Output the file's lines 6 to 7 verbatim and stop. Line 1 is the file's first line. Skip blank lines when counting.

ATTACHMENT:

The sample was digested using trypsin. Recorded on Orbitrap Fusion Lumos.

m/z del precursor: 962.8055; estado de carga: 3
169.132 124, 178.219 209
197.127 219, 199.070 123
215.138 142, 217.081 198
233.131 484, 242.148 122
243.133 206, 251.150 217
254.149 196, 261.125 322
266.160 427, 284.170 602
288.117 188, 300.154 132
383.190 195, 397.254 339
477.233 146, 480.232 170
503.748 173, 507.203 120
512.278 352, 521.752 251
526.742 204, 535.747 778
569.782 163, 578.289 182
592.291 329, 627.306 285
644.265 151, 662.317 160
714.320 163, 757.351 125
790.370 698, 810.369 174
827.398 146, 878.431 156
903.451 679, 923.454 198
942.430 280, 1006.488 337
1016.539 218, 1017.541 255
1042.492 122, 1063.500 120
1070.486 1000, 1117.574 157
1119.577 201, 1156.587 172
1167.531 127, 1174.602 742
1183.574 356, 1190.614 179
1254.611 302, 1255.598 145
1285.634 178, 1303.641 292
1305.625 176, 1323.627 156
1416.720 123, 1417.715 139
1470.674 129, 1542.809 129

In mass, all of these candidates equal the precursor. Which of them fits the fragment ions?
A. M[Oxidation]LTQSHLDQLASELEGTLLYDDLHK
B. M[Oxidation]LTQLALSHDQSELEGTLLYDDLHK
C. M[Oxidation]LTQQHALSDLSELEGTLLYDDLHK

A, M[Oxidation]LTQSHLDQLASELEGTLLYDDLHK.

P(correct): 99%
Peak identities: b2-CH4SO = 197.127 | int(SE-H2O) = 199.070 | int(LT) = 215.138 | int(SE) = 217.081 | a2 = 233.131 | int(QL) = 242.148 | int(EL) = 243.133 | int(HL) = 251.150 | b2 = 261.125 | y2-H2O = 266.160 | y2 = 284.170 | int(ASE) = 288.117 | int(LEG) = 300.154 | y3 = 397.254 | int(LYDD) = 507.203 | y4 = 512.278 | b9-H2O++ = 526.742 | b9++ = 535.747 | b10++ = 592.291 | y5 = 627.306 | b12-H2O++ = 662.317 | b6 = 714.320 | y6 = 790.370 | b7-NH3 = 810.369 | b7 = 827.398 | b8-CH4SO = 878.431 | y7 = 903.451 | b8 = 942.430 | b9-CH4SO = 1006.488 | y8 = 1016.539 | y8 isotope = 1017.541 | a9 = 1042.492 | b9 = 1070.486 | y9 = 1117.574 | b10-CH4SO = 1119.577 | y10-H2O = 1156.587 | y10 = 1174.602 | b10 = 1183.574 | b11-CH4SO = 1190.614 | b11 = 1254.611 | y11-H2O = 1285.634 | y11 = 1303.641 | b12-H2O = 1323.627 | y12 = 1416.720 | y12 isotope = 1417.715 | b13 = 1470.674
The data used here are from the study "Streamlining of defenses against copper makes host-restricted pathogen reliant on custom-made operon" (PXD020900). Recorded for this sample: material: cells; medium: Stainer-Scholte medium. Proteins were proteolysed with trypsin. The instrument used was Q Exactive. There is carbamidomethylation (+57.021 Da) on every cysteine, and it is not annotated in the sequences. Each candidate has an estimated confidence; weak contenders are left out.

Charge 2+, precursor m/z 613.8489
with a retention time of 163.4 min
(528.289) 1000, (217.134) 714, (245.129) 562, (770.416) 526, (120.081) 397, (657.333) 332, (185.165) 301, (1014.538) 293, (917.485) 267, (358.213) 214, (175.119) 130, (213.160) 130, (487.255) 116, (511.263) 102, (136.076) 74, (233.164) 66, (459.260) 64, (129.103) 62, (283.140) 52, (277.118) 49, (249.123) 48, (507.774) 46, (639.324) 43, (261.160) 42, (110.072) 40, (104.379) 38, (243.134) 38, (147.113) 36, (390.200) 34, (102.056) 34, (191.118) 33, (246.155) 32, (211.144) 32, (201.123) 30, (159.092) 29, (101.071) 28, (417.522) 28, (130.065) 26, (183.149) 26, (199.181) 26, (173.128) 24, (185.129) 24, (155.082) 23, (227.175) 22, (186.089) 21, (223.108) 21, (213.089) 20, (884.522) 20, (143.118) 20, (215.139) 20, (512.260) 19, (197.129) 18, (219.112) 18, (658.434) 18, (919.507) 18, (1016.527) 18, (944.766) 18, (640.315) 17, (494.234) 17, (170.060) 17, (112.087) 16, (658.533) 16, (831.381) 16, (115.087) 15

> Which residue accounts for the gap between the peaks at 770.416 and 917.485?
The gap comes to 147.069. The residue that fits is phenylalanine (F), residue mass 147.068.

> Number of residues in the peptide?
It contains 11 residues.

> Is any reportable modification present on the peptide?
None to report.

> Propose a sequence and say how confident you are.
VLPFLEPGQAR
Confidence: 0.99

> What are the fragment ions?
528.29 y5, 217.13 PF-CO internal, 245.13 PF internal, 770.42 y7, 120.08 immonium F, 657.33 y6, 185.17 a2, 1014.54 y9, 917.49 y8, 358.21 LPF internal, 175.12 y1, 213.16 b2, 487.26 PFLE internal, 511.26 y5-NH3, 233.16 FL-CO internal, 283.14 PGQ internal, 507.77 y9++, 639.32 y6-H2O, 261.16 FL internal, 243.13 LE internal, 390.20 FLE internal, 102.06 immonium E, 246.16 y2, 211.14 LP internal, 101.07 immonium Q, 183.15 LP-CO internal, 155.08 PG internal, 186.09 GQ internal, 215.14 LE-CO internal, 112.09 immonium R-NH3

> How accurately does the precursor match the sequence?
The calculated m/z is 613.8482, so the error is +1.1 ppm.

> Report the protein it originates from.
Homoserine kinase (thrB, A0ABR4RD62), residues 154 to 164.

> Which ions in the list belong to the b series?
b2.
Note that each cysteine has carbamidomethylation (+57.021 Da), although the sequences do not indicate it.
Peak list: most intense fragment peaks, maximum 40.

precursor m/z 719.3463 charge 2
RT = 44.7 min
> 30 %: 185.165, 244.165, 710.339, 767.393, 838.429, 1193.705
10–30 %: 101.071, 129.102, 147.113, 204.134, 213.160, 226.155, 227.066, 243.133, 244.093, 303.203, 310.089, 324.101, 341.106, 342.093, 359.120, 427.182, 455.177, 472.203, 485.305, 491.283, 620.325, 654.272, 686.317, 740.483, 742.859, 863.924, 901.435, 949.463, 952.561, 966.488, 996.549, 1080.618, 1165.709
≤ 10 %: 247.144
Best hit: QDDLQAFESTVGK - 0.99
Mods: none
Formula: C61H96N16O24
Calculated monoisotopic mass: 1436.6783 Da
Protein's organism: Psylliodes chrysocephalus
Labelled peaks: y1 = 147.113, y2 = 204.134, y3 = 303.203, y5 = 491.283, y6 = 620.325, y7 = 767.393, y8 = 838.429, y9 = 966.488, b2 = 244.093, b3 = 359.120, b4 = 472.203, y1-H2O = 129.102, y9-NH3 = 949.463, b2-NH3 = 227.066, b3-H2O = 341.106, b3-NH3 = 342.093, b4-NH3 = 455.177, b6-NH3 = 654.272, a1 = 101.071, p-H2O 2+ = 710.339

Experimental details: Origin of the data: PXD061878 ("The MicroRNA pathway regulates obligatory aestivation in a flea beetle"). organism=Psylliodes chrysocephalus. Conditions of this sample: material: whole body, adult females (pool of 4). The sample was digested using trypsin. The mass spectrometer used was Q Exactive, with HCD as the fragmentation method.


233.131 484, 242.148 122
243.133 206, 251.150 217